18. 18. Interface and class hierarchy of collections
  19. 20. The ArrayList Class The ArrayList class extends AbstractList and implements the List interface. * ArrayList supports dynamic arrays that can grow as needed. * An ArrayList is a variable-length array of object references. * Since this implementation use an array to store the elements of the list, so access to an element using an index is very fast. Example ArrayListDemo.java Example ArrayListToArray.java For obtaining an Array from an ArrayList.
  20. 21. <ul><ul><li>The LinkedList Class </li></ul></ul><ul><ul><li>The LinkedList class extends AbstractSequentialList </li></ul></ul><ul><ul><li>and implements the List interface. </li></ul></ul><ul><ul><li>* Provides uniformly named methods to get, remove </li></ul></ul><ul><ul><li>and insert an element at the beginning and end of the list. </li></ul></ul><ul><ul><li>* This implementation is not synchronized ,if multiple </li></ul></ul><ul><ul><li>threads access a list concurrently, and at least </li></ul></ul><ul><ul><li>one of the threads modifies the list structurally, it must </li></ul></ul><ul><ul><li>be synchronized externally. </li></ul></ul><ul><li>* LinkedList is implemented using doubly linked list so </li></ul><ul><li>access to an element requires the list to be traversed using </li></ul><ul><li>the links. </li></ul>
  21. 22. <ul><ul><li>* This implementation of List interface produce the slowest </li></ul></ul><ul><ul><li>access to an element in the middle of list by means of an index. </li></ul></ul><ul><li>* This implementation of the List interface provides for the fastest </li></ul><ul><li>insertion of a new element into the middle of the list. </li></ul><ul><li>The LinkedList is implemented using a doubly linked list; </li></ul><ul><li>an insertion requires only the updating of the links at the point of </li></ul><ul><li>insertion. Therefore, the LinkedList allows for fast insertions and </li></ul><ul><li>deletions. </li></ul><ul><li>* The LinkedList class provides methods such as addFirst, addLast, </li></ul><ul><li>getFirst, getLast, removeFirst and removeLast that facilitate the </li></ul><ul><li>implementation of stacks and queues.   </li></ul><ul><li>Example LinkedListDemo.java </li></ul>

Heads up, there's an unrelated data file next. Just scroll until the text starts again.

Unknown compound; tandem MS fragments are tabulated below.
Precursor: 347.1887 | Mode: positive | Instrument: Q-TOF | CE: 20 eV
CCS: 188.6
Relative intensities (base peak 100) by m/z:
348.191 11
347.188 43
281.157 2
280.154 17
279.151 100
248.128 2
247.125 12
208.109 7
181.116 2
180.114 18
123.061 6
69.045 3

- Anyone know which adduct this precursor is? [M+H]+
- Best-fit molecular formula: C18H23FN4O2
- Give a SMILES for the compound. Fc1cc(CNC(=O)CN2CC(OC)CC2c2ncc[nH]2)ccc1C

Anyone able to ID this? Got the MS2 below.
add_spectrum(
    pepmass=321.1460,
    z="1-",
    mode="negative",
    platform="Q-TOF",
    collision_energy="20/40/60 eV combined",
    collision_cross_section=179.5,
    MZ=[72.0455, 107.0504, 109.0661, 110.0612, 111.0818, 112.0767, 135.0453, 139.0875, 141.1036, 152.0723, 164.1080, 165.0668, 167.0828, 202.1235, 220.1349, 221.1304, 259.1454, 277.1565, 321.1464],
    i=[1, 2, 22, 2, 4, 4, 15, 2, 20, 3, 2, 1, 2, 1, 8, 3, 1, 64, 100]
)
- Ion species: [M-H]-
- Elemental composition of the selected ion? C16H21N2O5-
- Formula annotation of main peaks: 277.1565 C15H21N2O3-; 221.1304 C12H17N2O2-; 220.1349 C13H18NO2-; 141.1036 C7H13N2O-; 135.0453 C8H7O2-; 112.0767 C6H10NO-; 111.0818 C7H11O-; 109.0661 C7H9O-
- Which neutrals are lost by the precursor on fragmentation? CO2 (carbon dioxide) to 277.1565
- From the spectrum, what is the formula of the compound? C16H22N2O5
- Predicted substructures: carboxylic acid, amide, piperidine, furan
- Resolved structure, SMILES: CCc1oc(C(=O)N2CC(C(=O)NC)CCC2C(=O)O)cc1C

22. 23. Vector public class Vector extends AbstractList implements List. Vector is synchronized. Vector constructors: Vector( ) The first form creates a default vector,which has an initial size of 10. Vector(int initialCapacity)   Constructs an empty vector with the specified initial capacity and with its capacity increment equal to zero. Vector(int initialCapacity, int capacityIncrement)            Constructs an empty vector with the specified initial capacity and capacity increment.
  23. 24. Vector use an array to store the elements of the list; so access to any element using an index is very fast. Example VectorDemo.java
  24. 25. <ul><ul><li>The HashSet class </li></ul></ul><ul><ul><li>HashSet extends AbstractSet and implements the </li></ul></ul><ul><ul><li>Set interface. </li></ul></ul><ul><ul><li>* Each element must be unique. </li></ul></ul><ul><ul><li>* Duplicate elements must not replace old elements. </li></ul></ul><ul><ul><li>* Hash set does not guarantee the order of its elements, </li></ul></ul><ul><ul><li>because the process of hashing doesn’t usually </li></ul></ul><ul><ul><li>lend itself to the creation of sorted sets. </li></ul></ul><ul><ul><li>* This class permits the null element. </li></ul></ul><ul><ul><li>* Accessing an element can be almost as fast as </li></ul></ul><ul><ul><li>performing a similar operation on an array. </li></ul></ul><ul><ul><li>* This implementation is not synchronized. </li></ul></ul><ul><ul><li>Example HashSetDemo.java </li></ul></ul>